Ban: Death toll in Gaza 'unbearable'

UN chief: Truce "imminent"; FM says Israel forced to act in Gaza; Barak: IDF acting in self-defense.

January 15, 2009 14:14
2 minute read.
Ban: Death toll in Gaza 'unbearable'

barak ban ki-moon 248 88. (photo credit: Defense Ministry )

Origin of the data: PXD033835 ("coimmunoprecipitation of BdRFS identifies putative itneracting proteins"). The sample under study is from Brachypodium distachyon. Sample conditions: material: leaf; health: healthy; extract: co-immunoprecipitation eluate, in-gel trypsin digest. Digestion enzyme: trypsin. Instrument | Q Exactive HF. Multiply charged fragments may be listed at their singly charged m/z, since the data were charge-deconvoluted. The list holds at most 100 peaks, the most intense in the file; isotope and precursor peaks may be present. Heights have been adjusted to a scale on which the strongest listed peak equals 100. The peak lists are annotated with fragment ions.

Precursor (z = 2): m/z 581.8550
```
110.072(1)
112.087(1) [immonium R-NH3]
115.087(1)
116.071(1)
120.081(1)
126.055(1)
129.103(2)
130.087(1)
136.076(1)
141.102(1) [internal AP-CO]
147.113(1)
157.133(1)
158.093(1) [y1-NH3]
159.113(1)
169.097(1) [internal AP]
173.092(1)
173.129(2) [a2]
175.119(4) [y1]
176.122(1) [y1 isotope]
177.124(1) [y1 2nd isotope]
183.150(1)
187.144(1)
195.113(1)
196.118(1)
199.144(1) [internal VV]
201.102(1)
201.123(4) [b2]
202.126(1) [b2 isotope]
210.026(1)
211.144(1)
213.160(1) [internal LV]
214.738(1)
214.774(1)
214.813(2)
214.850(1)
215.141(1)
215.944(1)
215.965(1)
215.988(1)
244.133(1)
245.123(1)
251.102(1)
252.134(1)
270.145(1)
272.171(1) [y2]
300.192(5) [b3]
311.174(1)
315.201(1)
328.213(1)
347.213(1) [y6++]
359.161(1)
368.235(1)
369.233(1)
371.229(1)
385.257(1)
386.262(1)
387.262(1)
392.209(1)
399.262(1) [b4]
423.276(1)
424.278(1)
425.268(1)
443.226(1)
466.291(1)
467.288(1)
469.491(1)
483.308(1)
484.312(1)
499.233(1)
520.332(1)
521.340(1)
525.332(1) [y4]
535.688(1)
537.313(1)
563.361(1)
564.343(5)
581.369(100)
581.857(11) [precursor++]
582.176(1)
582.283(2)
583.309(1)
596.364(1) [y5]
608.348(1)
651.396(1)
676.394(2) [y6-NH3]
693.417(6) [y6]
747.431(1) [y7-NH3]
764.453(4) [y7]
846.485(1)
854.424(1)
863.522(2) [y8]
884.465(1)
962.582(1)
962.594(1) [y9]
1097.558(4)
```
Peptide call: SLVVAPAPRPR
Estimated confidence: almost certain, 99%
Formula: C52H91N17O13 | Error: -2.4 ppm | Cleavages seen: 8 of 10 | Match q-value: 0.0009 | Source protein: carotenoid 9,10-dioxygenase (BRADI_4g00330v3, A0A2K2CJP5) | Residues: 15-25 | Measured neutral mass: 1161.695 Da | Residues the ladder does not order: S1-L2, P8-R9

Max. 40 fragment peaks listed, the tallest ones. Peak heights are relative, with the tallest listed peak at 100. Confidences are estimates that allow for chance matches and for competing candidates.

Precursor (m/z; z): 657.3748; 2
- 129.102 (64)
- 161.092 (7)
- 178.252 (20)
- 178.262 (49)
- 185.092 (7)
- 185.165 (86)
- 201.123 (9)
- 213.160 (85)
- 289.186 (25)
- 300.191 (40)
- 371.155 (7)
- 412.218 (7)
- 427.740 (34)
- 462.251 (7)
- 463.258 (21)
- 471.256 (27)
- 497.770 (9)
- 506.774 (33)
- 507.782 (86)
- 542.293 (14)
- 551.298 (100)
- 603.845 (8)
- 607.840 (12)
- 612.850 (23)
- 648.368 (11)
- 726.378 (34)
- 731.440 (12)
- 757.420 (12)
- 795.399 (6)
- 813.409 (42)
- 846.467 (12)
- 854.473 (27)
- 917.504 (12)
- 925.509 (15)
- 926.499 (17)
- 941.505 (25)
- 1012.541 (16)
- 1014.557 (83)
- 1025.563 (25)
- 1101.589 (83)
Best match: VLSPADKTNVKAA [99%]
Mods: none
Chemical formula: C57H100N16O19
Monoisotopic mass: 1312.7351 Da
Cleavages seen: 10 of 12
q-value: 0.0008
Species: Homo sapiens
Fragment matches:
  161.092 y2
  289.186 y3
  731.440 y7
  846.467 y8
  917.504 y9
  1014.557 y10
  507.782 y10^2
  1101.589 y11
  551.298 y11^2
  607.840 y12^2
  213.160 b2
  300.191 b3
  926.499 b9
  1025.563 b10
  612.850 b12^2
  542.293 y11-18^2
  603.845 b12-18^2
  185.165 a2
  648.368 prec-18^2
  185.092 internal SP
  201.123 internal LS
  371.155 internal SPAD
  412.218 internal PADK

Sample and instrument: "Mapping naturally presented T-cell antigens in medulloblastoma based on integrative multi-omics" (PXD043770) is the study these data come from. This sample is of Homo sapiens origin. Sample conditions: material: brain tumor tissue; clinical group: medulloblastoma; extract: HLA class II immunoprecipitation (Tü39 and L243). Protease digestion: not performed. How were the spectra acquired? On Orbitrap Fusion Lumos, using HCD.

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UN Secretary-General Ban Ki-moon on Thursday called on for an immediate ceasefire between Israel and Hamas, and for the opening of crossings to the Gaza Strip. Ban is in Israel to promote a ceasefire between Israel and Hamas that would end the 20-day long Israeli offensive, Operation Cast Lead. In an afternoon press conference with Foreign Minister Tzipi Livni, Ban said that the death toll in Gaza had reached an "unbearable point," and added that it was his understanding in meetings and conversations with both sides that the fighting in Gaza was coming to a close. "It is my assessment that there are certain elements in place that would enable a cease-fire, but it all hinges on the political will of both sides," he said. He reiterated that the international community expects an immediate ceasefire. He went on to say that Israel's citizens have the right to live without fear of rockets. A million Israeli citizens live within rocket range day and night, he told reporters, and "this too must stop permanently." He claimed that Hamas's use of private homes and civilian institutions was "unacceptable." During the conference, Livni said that these were hard times for Israel, but that the government was forced to act in Gaza in order to protect Israeli citizens. She stated that Gaza was ruled by a terrorist regime and that Israel must carry on a dialogue with moderate sources while simultaneously fighting terror. "Hamas cannot become legitimate until it accepts the terms of the international community," Livni stressed. A the previous ceasefire, which was in place from June to December 2008, was violated on a daily basis by Hamas, she continued, and the group used this lull to rearm and acquire long-range missiles. She affirmed that Israel understands the concerns of the international community, which are in line with Israel's values. She added, however, that Hamas was a problem not just for Israel but also for the Palestinians; an obstacle to the establishment of a Palestinian state. She charged the group with being responsible for both civilian casualties and the humanitarian situation in the Strip. The conflict in the region was not between Israel and the Palestinians, she said, but rather between moderates and extremists. Defense Minister Ehud Barak also met with Ban, as well as with Red Cross President President Jacob Kellenberger. During the meeting, he told the two that Hamas gunmen are using Palestinians as human shields, and are firing at IDF troops from the vicinity of UN facilities. The defense minister stated that IDF soldiers would continue to return fire, in self-defense. Barak added that the IDF would prevent harm to civilians to the best of its ability, and said that all of the necessary humanitarian work of the UN would be facilitated.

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